Next, I’m going to run what I call a “Full-Cycle Analysis,” which is the same analysis I performed that flagged AZO as a buy in March. As part of the analysis, I calculate what I consider to be the two main drivers of future total returns: Market Sentiment returns and Business returns.
In order to estimate what sort of returns we might expect over the next 10 years, let’s begin by examining what return we could expect 10 years from now if the P/E multiple were to revert to its mean from the previous economic cycle. I start the previous cycle around the end of 2007, a little before the last cyclical peak.
As I write this, AZO’s blended P/E on the F.A.S.T. Graph is 18.15, while its normal P/E this past cycle has been 15.33. Even though earnings growth has never gone negative for AZO the past two decades, it doesn’t mean that earnings growth doesn’t slow during recessions. For that reason, when we are in a recession as we are now, I use peak earnings and the current price to establish a P/E ratio. When I do that for AZO, I get a little bit lower P/E of 17.43 than the blended P/E from FastGraphs.
If, over the course of the next 10 years, AZO’s P/E were to revert to its normal 15.33 level from its current 17.43 level and everything else was held equal, it would produce a 10-year CAGR of about -1.28%. (My minimum threshold for purchasing a stock during the current recessionary downturn is a +1.00% expected 10-year CAGR from sentiment mean reversion. When I bought AZO in March, it had a P/E ratio of 11.40, which would have produced a 10-year sentiment mean reversion CAGR expectation of about +3.01%, well above my minimum threshold).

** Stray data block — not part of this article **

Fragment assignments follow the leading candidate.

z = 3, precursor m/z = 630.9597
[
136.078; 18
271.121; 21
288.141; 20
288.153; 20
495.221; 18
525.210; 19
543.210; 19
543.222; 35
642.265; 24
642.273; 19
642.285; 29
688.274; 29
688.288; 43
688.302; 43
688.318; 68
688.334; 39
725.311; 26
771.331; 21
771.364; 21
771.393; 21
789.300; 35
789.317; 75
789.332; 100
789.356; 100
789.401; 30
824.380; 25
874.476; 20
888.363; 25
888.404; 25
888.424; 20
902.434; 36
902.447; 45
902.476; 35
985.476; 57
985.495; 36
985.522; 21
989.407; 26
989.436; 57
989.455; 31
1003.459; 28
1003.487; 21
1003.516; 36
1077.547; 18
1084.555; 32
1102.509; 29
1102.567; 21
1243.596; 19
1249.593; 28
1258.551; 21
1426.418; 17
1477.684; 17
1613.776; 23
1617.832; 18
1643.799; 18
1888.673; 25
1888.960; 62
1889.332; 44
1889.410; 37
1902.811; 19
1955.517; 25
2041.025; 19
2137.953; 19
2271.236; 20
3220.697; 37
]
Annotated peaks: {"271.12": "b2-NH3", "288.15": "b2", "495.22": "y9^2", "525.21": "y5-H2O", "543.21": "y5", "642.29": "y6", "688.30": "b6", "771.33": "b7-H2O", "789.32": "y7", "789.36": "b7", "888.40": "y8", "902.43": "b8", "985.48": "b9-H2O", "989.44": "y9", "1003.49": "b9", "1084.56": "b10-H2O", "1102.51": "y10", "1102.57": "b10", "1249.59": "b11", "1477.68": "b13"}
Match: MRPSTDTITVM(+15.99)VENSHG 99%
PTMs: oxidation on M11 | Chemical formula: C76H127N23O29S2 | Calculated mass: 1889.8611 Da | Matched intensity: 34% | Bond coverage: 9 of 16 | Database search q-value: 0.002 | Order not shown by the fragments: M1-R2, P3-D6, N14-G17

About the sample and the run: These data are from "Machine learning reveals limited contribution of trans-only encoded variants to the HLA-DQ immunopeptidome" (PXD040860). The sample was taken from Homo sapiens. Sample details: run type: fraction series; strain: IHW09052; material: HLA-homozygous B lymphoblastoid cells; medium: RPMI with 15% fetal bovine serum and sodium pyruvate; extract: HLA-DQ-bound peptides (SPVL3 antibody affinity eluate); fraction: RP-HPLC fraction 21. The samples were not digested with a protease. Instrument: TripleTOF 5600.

Step 3: Current and Historical Earnings Patterns
We previously examined what would happen if market sentiment reverted to the mean. This is entirely determined by the mood of the market and is quite often disconnected, or only loosely connected, to the performance of the actual business. In this section, we will examine the actual earnings of the business. The goal here is simple: We want to know how much money we would earn (expressed in the form of a CAGR %) over the course of 10 years if we bought the business at today’s prices and kept all of the earnings for ourselves.